Theology | Tradition | ... and the Times
From Idol to Icon
with Dr. Andrew Kaethler
September 30, 2021
Arguably, the human individual and its concomitant the human body are idols of secularism. There is a certain irony, perhaps an irony shared with all idols, that such idolatry is so close, and yet so far, from true Christian worship. C.S. Lewis notes that if we could see our neighbour for who he will one day be we would be tempted to worship him. That is, “next to the Blessed Sacrament itself, your neighbour is the holiest object presented to your senses. If he is your Christian neighbour, he is holy in almost the same way, for in him also Christ vere latitat—the glorifier and the glorified, Glory Himself, is truly hidden.” Following Lewis’ direction, we could say that idols and icons are closely related. If this is truly the case then confronting the idols of secularism may involve re-conception rather than replacement.
With this affirmative approach I want to think through how idolatry of the body can be re-conceived as a step in the right direction, leading away from idolatry of the self, and how the body as an idol can be transformed into an icon. In particular, it will explore how male and female difference, or otherness, can be a catalyst for such an iconic transformation.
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Most Recent CPC³ Lecture:
Presented on November 2, 2020
Topic Outline: Ophelia’s madness and death have inspired visual art for centuries. But what makes her image so spectacular and compelling? Considering the post-Reformation environment in which Hamlet was written, this talk suggests resonances between the play’s representation of mad Ophelia and the iconography of St. Mary Magdalene. Ophelia’s unbound hair and bawdy lute call to mind similar characteristics of the penitent disciple as she is depicted in Renaissance art. Mary Magdalene’s renunciation of material comforts and physical beauty was, for many Reformers, a fitting symbol of the Protestant attempt to return to a pared-down aesthetic of worship. In carrying over these distinctive traits of Magdalene iconography, the image of mad Ophelia implicates a broader concern in Hamlet with the material nature of repentance. Through her, Shakespeare holds a mirror up to England after the Reformation, reflecting what it was and what had been lost.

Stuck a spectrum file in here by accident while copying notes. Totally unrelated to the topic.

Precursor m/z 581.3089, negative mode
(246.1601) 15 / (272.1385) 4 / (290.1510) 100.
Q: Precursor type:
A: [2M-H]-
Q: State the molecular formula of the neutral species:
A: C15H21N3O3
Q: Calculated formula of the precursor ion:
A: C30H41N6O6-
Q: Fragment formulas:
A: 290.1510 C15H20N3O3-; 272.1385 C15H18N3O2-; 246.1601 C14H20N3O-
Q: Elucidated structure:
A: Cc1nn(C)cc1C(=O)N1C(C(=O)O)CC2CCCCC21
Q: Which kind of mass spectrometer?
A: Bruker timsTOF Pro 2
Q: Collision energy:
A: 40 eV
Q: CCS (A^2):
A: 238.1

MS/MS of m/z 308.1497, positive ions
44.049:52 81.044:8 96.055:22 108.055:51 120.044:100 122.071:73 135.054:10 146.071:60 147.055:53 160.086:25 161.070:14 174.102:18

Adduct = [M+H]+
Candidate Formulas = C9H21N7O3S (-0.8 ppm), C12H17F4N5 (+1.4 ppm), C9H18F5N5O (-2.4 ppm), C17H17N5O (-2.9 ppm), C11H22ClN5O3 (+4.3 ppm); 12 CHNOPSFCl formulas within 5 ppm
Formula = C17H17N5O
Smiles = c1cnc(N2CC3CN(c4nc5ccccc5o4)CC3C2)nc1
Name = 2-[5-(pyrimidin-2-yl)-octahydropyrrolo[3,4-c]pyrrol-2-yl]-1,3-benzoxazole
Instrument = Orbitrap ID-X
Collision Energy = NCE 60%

Presented on October 2, 2020
Find out more about him at https://www.catholicpacific.ca/academics/faculty/fr-david-bellusci-o-p
Presented on February 27, 2020
Dr. David Baird, Assistant Professor of Theology at Catholic Pacific College, on the Immaculate Conception of Mary. As the title says, find out the ‘when? why? and how?’ of Catholic doctrine concerning Our Lady’s preservation from sin from the moment of her conception.
Dr. Baird’s research focuses on theology and culture, with particular interests in Christianity’s intersections with story and film. He is currently working on projects related to the early writings of G.K. Chesterton, the theology of Holy Saturday, and the theological significance of postapocalyptic zombie fiction.
theological interests are Catholic thought, the church fathers, and spiritual interpretation of Scripture. Hans and his wife Linda attend Saint Matthew’s Anglican Church (ACNA) in Abbotsford, BC.
Presented on October 17, 2019
Fr. David Bellusci, O.P. has just released his book "Love Deformed, Love Transformed: A Christian Response to Sexual Addiction" (Copies are available at Holy Family Catholic Bookstore or at Amazon.ca) and he is our next CPC³ guest lecturer. On October 17, at 7pm, Fr. Bellusci will present a lecture on his book which will be responded to by CPC Academic Dean, Dr. Andrew Kaethler, and CPC student, Dominic Lindl.
Presented on April 4, 2019
Dr. Andrew Kaethler spoke on the place of "Church" in Christian life. Is it essential, part of the nature of being a Christian? Or is it merely external, and potentially something onerous, to Christian life?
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